McALESTER — The Oklahoma State Penitentiary, the state's oldest prison, has seen its inmate population fall to less than half of what it was five years ago as officials move hundreds of the state's most dangerous convicts to private prisons.
The decline has been so steep that some state lawmakers, corrections guards and others wonder if “Big Mac,” as it is called, will become home to only death row and the execution chamber, or if the prison will eventually be closed.
One by one, cell houses have been shuttered, including several in recent years. As of the last weekly count, 574 inmates were at the facility, compared with close to 1,400 in early 2008.
Oklahoma Department of Corrections officials say there are no plans to close the prison, the state's only one that is solely maximum-security. Some inmates, such as those on death row and with serious mental illnesses, could not be moved to private prisons for legal, public-policy and cost reasons, they say. But the steadily deteriorating facilities raise questions about the prison's future.
In a June 11 statement, the DOC said it plans to keep the penitentiary in operation “for years to come,” although “the goal is to reduce the facility offender population to approximately 600 offenders.” The agency received money in fiscal 2012 to build a new administration building, install a stun fence and move inmates to other facilities. Cell houses were closed because they were “old and not cost-efficient to operate” or posed safety issues, the statement and DOC officials said.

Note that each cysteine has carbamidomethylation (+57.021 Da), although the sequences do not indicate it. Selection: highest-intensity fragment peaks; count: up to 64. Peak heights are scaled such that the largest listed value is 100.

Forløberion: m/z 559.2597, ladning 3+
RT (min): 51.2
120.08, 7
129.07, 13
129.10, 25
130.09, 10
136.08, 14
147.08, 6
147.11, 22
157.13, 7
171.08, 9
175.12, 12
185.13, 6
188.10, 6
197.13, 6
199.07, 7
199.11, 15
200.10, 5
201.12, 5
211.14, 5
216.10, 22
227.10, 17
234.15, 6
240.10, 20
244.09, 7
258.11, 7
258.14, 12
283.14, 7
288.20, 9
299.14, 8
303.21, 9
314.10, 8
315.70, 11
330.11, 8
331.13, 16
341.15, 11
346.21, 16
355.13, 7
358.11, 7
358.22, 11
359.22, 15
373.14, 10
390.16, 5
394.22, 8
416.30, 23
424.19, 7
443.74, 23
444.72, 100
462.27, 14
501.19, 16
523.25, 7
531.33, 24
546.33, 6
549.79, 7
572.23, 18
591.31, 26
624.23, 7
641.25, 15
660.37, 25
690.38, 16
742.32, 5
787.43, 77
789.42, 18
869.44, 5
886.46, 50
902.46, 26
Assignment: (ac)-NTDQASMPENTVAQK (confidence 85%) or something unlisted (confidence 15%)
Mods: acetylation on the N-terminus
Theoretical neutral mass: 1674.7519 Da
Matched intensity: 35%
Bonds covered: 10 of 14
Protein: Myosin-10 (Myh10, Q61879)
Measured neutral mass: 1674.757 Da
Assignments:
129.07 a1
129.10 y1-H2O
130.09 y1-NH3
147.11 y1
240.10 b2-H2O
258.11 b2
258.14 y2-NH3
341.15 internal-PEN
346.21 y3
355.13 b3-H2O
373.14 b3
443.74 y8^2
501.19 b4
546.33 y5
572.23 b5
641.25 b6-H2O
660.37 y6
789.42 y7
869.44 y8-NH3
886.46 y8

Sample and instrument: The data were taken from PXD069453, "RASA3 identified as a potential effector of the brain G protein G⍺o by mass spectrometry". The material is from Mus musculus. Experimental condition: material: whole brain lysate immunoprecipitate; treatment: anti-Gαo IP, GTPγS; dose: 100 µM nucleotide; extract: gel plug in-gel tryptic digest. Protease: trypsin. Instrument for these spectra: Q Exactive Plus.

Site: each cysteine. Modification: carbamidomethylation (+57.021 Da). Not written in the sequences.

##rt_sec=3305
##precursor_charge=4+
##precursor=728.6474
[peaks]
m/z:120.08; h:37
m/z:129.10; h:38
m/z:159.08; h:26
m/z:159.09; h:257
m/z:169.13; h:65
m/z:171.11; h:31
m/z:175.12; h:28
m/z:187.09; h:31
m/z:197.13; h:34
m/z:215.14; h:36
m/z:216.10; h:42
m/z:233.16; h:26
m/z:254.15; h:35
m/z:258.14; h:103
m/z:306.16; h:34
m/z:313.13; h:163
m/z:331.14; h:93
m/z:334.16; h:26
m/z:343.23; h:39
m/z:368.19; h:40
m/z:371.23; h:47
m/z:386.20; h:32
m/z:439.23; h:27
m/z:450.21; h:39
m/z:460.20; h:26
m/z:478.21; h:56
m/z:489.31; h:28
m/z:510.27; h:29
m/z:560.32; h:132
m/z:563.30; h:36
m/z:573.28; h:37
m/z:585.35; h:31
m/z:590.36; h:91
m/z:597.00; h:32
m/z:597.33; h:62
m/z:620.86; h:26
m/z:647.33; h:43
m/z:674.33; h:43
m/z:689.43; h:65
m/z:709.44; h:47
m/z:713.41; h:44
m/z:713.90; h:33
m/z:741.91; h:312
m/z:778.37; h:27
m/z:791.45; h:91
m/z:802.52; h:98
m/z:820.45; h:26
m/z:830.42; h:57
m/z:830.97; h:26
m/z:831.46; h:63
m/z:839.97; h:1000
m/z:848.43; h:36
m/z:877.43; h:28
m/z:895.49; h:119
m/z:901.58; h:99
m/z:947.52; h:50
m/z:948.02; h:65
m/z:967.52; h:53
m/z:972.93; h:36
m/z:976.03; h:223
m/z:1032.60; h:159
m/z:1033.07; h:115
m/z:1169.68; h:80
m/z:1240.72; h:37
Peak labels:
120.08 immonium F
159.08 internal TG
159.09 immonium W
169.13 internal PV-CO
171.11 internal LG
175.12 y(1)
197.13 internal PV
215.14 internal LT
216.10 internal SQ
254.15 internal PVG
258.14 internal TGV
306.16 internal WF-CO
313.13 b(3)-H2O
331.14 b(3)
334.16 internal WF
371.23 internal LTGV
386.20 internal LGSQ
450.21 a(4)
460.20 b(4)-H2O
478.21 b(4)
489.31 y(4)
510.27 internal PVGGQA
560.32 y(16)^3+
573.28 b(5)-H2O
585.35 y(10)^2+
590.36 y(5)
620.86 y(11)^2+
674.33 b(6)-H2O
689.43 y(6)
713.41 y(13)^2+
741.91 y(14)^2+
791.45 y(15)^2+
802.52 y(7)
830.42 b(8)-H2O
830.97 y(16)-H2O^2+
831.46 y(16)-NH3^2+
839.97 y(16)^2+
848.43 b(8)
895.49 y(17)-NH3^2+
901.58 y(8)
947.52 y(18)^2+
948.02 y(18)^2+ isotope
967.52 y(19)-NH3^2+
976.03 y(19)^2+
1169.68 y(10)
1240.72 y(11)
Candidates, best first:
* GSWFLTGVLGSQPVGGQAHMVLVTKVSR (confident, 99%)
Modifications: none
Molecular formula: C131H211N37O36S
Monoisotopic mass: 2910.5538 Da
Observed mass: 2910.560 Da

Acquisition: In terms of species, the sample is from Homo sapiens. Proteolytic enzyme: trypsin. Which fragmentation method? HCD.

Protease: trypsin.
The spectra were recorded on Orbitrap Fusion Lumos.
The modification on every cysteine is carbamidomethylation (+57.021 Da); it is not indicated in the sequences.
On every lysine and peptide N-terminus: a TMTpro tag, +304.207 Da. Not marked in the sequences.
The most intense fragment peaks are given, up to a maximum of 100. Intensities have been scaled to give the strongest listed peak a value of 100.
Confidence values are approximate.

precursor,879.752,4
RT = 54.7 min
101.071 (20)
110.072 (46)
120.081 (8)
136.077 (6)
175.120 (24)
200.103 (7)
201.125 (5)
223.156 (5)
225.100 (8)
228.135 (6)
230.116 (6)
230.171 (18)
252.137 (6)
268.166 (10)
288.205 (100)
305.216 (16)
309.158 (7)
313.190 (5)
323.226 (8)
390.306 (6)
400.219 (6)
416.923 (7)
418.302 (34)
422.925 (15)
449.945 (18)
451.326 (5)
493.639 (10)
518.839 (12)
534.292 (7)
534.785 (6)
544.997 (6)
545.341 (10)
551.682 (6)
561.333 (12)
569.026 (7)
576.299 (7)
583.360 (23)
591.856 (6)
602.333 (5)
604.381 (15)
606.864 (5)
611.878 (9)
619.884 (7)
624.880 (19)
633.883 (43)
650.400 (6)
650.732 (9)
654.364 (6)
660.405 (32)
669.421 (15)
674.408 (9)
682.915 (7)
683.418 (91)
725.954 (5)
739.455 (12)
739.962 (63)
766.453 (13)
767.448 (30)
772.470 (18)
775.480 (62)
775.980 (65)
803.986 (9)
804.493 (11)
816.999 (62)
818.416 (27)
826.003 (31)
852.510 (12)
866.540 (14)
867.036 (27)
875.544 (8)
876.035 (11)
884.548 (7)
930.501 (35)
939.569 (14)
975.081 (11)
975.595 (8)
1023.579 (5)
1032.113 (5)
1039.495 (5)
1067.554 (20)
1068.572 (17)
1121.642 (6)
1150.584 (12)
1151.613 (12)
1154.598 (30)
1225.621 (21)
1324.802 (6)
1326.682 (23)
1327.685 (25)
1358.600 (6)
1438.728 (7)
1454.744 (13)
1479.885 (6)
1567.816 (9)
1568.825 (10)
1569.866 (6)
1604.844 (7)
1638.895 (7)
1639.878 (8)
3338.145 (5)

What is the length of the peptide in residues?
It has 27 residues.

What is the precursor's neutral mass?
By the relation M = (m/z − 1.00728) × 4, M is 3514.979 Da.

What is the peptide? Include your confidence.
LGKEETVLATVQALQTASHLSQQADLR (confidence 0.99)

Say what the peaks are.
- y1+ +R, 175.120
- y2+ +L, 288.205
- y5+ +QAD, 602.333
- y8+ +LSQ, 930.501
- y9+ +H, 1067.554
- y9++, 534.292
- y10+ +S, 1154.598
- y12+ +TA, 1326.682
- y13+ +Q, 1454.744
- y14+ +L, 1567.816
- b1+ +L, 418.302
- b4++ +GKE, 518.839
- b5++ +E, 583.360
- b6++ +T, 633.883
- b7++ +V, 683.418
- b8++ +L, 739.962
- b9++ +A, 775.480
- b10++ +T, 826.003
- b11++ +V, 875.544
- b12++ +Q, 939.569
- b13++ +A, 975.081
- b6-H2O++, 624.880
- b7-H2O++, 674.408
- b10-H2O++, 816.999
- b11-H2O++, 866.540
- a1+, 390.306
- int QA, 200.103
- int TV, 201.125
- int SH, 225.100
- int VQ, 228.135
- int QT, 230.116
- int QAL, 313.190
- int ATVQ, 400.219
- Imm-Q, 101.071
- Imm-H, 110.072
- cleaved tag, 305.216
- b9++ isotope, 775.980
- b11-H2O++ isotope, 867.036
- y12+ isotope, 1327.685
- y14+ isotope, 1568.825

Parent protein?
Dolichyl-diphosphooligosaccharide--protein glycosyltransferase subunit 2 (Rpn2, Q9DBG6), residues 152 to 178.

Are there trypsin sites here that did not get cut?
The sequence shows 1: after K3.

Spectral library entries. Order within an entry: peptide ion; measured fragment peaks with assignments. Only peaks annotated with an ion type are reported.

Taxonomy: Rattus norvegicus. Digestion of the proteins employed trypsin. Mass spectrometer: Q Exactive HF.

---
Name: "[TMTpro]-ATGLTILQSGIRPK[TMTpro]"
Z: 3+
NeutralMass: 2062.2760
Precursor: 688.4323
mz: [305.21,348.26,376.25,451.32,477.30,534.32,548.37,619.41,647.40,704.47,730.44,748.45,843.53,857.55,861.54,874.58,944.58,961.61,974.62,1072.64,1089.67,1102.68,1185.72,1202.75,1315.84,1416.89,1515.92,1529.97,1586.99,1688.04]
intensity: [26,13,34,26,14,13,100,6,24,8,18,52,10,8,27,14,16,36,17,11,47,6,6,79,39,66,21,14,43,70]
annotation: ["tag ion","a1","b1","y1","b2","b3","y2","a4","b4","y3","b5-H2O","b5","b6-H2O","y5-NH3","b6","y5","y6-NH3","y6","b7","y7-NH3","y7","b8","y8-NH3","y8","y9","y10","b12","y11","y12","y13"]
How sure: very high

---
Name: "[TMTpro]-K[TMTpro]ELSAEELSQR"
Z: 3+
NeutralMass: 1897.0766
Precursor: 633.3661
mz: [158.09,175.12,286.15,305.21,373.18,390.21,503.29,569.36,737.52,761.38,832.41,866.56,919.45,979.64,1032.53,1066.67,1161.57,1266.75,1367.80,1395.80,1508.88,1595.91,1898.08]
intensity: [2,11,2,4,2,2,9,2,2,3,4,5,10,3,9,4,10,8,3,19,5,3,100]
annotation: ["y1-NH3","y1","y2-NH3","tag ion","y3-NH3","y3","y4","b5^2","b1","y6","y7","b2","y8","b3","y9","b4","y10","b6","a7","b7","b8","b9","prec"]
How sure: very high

Meanwhile, the state's prison population keeps rising and is at 98 percent of capacity. County jails are overcrowded with inmates who are supposed to be transferred to the state prisons. Tulsa County has sued the state over the issue. Recent efforts at criminal justice reform haven't cut the incarceration rate in Oklahoma, which has the fourth highest in the nation.
At a Board of Corrections meeting Friday, it was revealed a board committee had decided to reopen a penitentiary cell unit that was closed earlier this year, to add back 221 beds. The state also will pay for use of 310 additional beds for medium-security inmates at a private prison in Cushing. But the long-term crowding problem remains. Board member Steve Burrage said the department will need to ask the state for $10 million to $15 million in additional funding by early 2014.
Critics of the decline at McAlester say it represents a refusal by political leaders to invest more in a state-run prison system and to further privatize incarceration. They point to private prison companies' campaign donations to lawmakers and intensive lobbying at the state Capitol.
Sean Wallace, executive director of Oklahoma Corrections Professionals, said staffing levels are so poor in the prison system that even legislators who used to oppose privatization now see few other options.
“We are starting to wonder if there really is a scheme to put the agency in such a bad situation that we have to privatize it.” Wallace said.
State Sen. Clark Jolley, R-Edmond, who chairs the Senate appropriations committee, said the corrections department should look at keeping more maximum-security inmates in private prisons.